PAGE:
As episode twelve concludes we are within sight of the finishing line. Season finales, cliff hangers and pivotal plot points loom like spectres in the night. Past and present coalesce in a Grimm fable of East European origin. A place where old wife’s tales are passed down through generations, whispered round camp fires warning of an ancient evil lurking out there in the dark. Best bolt your doors and windows; because something wicked this way comes. . . . .
When I was child like many of my generation there was no internet, barely anything computerised while mobile phones were a pipedream laughably inconceivable. We were raised on books, books and more books, with the occasional game of Monopoly or Risk thrown in. The point is simple; we had nothing more than our imaginations to depend on for entertainment. Now although those days are well behind me, the tools which that upbringing provided have proven invaluable here. For The Strain is based in part on bedtime stories told to the young and impressionable before lights out and sleep beckons.
What we get this week are intermittent flashbacks that draw on these influences achieving genre expectations, whilst fleshing out motivations and broadening audience perspective. In simple terms it makes things more interesting. Gus Elizalde (Miguel Gomez) continues to intrigue existing as a singular loose end, fast on his way to becoming a one man army against this city wide plague. Whereas present day action with the small band of close knit characters continues to ebb and flow in an unengaging manner, while its historical twin enthrals chiefly due to Jim Watson as a young Abraham Setrakian. There is a reality and determination which he brings to the role that illustrates a naiveté and single mindedness, reflected with poignancy through David Bradley’s present day incarnation. Richard Sammel as Eichorst continues to cast a pervading shadow of menace in both timeframes, yet it is Robert Maillet as The Master who is creeping more into the limelight.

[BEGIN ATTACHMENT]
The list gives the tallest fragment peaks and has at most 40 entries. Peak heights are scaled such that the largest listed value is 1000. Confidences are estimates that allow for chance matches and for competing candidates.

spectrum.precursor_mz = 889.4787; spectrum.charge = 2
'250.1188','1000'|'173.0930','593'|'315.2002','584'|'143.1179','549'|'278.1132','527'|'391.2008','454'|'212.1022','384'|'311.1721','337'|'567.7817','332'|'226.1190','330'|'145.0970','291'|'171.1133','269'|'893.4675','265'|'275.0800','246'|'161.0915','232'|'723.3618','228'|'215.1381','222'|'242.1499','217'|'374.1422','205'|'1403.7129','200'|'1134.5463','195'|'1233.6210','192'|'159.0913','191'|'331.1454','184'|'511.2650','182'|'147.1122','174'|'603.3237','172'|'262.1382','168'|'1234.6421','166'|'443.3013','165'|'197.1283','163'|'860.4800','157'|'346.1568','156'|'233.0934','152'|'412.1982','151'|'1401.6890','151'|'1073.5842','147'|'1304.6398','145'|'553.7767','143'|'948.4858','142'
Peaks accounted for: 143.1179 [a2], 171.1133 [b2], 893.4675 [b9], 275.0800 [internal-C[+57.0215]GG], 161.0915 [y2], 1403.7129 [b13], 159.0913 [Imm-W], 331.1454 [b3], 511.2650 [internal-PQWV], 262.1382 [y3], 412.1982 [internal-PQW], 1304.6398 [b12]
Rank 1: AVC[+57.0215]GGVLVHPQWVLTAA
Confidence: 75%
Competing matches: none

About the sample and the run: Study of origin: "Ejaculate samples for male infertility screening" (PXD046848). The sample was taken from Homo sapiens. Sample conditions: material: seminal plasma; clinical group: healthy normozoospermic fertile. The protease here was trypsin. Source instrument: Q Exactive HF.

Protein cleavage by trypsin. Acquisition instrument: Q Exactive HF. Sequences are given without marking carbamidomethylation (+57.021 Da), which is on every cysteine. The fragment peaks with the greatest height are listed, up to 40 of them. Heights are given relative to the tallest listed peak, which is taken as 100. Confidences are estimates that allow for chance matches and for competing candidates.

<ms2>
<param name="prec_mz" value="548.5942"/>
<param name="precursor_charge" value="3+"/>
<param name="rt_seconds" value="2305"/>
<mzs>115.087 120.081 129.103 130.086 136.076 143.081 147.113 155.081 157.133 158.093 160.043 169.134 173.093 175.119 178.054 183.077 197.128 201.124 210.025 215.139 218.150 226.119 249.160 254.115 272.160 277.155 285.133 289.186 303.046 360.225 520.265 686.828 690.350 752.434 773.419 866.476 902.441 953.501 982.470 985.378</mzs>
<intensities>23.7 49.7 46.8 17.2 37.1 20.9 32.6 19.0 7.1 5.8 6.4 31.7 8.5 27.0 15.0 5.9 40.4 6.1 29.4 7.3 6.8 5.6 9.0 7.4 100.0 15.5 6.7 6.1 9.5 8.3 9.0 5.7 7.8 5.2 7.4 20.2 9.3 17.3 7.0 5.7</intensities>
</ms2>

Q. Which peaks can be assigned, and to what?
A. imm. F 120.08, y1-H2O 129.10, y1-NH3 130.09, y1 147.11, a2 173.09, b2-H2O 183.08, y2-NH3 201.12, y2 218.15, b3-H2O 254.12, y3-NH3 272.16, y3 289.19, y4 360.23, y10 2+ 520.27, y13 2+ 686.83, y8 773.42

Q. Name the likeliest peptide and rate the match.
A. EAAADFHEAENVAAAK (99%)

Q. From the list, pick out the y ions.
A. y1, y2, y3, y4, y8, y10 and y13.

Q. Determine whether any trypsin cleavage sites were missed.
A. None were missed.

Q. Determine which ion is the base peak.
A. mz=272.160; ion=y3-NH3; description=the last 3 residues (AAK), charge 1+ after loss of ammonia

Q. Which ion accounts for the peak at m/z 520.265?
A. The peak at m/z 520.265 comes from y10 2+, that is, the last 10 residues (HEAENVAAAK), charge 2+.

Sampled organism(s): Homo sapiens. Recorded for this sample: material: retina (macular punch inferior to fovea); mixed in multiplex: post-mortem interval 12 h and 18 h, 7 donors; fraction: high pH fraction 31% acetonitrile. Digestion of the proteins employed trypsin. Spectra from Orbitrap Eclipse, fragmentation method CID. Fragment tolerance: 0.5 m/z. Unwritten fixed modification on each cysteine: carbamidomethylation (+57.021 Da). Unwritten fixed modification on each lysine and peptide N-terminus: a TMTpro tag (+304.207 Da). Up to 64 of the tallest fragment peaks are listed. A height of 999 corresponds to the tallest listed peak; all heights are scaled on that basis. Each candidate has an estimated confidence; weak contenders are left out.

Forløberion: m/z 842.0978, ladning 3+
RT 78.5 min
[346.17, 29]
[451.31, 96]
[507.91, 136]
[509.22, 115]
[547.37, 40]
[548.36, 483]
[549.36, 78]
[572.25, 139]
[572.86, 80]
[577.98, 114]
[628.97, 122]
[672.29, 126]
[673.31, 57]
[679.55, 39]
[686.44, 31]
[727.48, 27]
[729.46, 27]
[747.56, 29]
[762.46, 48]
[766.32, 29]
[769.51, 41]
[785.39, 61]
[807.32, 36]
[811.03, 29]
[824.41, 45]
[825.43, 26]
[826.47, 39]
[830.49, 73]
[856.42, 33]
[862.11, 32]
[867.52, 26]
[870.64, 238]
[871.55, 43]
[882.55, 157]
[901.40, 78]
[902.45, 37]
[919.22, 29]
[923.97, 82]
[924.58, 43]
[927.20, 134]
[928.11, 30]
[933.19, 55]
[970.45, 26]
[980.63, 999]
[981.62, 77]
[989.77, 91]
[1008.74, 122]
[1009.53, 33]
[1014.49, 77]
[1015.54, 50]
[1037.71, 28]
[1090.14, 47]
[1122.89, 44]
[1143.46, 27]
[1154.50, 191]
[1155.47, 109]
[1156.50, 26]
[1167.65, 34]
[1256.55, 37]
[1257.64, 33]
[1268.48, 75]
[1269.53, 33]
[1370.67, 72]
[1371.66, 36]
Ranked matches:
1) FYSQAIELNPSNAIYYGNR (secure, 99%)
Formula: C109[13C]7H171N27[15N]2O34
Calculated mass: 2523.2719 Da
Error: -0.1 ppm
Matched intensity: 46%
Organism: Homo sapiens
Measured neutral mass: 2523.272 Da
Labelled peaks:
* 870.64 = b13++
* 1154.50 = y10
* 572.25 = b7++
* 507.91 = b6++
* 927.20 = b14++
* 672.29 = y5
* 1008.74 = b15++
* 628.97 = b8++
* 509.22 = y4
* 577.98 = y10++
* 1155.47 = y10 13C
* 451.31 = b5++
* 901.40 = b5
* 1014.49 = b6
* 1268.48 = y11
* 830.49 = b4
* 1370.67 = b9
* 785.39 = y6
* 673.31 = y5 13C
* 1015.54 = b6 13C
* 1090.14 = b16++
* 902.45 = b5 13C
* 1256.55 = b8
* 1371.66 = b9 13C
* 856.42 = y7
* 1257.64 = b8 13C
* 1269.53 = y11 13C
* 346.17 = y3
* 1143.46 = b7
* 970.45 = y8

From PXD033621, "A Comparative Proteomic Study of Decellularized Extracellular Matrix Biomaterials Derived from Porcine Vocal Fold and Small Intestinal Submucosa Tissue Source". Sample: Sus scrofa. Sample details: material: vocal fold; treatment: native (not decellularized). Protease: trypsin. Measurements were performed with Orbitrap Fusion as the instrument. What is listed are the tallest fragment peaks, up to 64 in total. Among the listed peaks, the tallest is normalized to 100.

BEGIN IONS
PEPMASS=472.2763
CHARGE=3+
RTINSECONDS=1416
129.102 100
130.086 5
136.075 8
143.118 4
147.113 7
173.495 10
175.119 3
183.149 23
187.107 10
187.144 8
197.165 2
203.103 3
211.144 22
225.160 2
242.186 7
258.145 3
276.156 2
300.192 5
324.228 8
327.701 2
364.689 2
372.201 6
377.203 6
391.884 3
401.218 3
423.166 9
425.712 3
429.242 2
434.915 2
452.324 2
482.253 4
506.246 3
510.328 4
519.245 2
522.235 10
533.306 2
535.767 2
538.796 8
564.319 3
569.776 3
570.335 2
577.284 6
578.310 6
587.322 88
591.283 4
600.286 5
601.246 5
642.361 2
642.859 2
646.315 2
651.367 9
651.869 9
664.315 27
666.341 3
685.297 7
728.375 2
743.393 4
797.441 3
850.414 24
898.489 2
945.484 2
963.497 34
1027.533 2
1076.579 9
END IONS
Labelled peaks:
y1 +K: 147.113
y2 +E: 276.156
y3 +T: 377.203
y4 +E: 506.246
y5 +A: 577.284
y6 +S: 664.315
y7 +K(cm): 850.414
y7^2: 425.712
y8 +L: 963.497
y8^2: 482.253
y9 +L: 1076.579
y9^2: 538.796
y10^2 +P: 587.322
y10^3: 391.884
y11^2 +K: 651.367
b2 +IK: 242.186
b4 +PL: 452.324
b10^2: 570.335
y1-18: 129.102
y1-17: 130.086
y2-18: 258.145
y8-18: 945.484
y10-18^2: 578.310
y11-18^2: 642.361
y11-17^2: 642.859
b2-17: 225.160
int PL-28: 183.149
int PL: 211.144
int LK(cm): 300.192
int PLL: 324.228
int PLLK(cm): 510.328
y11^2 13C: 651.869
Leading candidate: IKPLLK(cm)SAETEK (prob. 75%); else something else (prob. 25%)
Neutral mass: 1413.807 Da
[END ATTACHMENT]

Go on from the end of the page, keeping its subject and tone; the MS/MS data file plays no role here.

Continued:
Looking like Frank Langella from Dolph Lundgren’s ‘Masters of the Universe’ and dubbed throughout, Maillet’s characterisation is neither scary nor comical. Peering out through a foot of prosthetics with huge great sausage fingers his threatening behaviour and husky voice, dubbed by Robin Atkin Downes, fail to convince. Reminiscent of poor David Prowse the former Green Cross Code man and Darth Vadar stand in, it is common knowledge that American screen actor James Earl Jones voiced Prowse throughout. That they have chosen a British screen actor in Downes to voice The Master seems somehow appropriate therefore, adding credence to a characterisation which would fall short if not suitably menacing. After all if Maillet had a Bristol accent similar to Prowse ‘The Strain’ would be laughed off the network. In conclusion ‘The Strain’ has pulled another iron from the fire and proved once and for all that home is where the heart is, unless you keep yours in a glass jar that is.